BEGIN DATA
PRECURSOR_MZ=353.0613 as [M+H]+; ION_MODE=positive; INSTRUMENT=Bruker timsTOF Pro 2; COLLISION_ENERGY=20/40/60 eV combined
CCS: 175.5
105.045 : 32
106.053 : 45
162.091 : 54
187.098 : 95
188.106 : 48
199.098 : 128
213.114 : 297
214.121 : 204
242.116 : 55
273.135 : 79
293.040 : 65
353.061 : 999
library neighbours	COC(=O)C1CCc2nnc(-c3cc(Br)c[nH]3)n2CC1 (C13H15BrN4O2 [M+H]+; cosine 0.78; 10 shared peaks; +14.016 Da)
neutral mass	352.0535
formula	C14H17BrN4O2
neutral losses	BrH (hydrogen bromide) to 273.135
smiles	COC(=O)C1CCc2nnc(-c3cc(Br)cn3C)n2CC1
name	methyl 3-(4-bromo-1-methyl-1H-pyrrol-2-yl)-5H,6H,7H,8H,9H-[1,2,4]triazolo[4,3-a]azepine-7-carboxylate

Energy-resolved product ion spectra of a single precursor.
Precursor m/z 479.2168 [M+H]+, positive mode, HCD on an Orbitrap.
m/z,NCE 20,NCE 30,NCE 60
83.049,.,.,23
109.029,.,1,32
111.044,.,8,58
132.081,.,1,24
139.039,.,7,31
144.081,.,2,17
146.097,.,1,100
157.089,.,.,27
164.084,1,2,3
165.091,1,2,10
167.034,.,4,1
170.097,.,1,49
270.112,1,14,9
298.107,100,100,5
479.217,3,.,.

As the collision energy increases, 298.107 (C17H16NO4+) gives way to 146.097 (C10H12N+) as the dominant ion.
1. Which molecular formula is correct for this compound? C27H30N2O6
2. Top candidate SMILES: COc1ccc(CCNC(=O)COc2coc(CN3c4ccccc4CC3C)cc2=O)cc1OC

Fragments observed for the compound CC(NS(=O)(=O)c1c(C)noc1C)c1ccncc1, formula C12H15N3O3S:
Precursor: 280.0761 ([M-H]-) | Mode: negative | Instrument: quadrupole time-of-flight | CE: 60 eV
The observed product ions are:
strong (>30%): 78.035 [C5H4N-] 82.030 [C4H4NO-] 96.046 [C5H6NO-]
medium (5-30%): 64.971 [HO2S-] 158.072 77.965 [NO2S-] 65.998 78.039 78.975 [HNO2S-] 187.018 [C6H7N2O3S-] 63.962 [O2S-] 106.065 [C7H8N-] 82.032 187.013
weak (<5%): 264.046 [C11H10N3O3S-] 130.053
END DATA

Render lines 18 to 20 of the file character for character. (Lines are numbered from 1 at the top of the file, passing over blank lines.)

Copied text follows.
neutral losses	BrH (hydrogen bromide) to 273.135
smiles	COC(=O)C1CCc2nnc(-c3cc(Br)cn3C)n2CC1
name	methyl 3-(4-bromo-1-methyl-1H-pyrrol-2-yl)-5H,6H,7H,8H,9H-[1,2,4]triazolo[4,3-a]azepine-7-carboxylate